Album Review: ‘The Sun’s Tirade’ – Isaiah Rashad

Chattanooga’s very own shines on his first full-length LP

To tirade – a loud, angry speech of criticism or accusation. To tirade is to speak ill of or denounce something or someone, a habit that has found itself to be a staple of hip hop as a whole. From battle-rapping to a diss track, staging a verbal attack has often been the go-to defence mechanism of many a rapper – a strong component of the genre. But was does a great ball of fire in the sky ‘tirade’ about? Well, probably the thing that’s always in front of its giant face – the earth. Perhaps that’s the sentiment TDE signee Isaiah Rashad shares with our resident warmth-giver, a distinct need to criticise the earth and its inhabitants. It’s certainly an interesting approach to making a 2nd album, but it’s one that you would come to expect from an artist signed to a label that’s pushing so many boundaries within music today.  

isaiah-rashad-the sun's tirade cover
“Damn, he’s ghost-riding the jib.”

Except, the word ‘tirade’ doesn’t quite fit Isaiah’s (Zay’s) style. If you listen to his debut outing EP ‘Cilvia Demo‘ from 2014, the Chattanooga, Tennessee-born MC came across as a very laid-back, mellow kind of individual, a guy that would sooner choose to perfectly capture a ‘vibe’ rather than stage a lyrical barrage on a fellow musician. He seemed to be content to let himself and the listener get lost in the feeling rather than front any sort of prophetic ramblings as an attraction. Zay was about the sound – both his voice and the instrumental ringing out as one. Essentially smoke music. And he continues this particular style on ‘The Sun’s Tirade‘ in exceptional fashion, taking what people loved about his debut and amplifying it tenfold.

The lead single ‘Free Lunch‘ captures the unique aspects of Zay’s creative process with a love-ably simple instrumental held down by kick snares and the warm embrace of key chords. While stripped-back and clean, it’s still allowed to shine through with Zay’s on point hook and verse delivery, his words coinciding with the bouncing beat to a tee. “Meal ticket, ticket, meal ticket, ticket, comma, uh / Steel in my liver, real niggas in my condom, huh” he spits on the track, making it obvious he’s enjoying being on it as much as you are listening to it. It perfectly encapsulates both his style and what you’ll find on most of this LP, which is a damn good thing too. Plus the condom line is hilarious.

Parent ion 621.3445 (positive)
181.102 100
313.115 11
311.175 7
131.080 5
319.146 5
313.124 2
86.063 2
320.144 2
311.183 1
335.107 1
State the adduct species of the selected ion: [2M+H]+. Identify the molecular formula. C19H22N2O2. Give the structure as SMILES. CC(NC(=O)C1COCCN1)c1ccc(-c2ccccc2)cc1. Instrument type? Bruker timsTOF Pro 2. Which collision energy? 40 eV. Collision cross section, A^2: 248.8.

This consistent style continues through out the most of the record, impressive instrumentals and a unique flow are upheld and come together for great track after great track. ‘Rope // rosegold‘ and ‘Bday‘ both utilise jazz and soul-inspired sounds brilliantly, the first especially well with the sweet twang of its guitar melody in the first half and the drum kicks that sound like they were pulled straight from A Tribe Called Quest record in the second. Isaiah manages to come across as completely comfortable yet charismatic on these beats, effortlessly transitioning between both rapping and singing. This is still the case even when its brought down to a slower, more spaced-out feel such as on tracks like ‘Stuck in the Mud‘ with its dry rattle and atmospheric keys, plus fellow label signee SZA’s vocals complimenting the hook well. “I got a blunt inside my granny whip / Like my granny did, when she was dealin’ with them damages” he raps with ease, the wonderfully crafted instrumental providing the strong foundation for his various fables.

Isaiah signed to Top Dawg Entertainment in March, 2013.

And Zay certainly has stories to share, just as much as any other experienced rapper in the game. In fact, its no secret that the rapper was almost dropped from the rising label due to a stint with a drug and alcohol addiction, and he addresses it here with no qualms. On ‘Dressed Like Rappers‘ he discusses the vices of being in this profession and the downsides that come with it, questioning “Real life / What does it feel like?” and acknowledging the issues that almost resulted in his album not seeing the light of day: “I can’t admit / I’ve been depressed / I hit a wall, ouch“.  On ‘Silkk Da Shocka‘ he duets with The Internet’s Syd tha Kid to express his hurt over a difficult relationship caused by his status: “I’m left at home by myself / I chose the world in the end / I say you know I be back / You try your best to pretend“. While the instrumentals (as you would expect from TDE) are remarkably made, it would be an injustice to not address Isaiah’s engaging writing and often overlooked passionate delivery.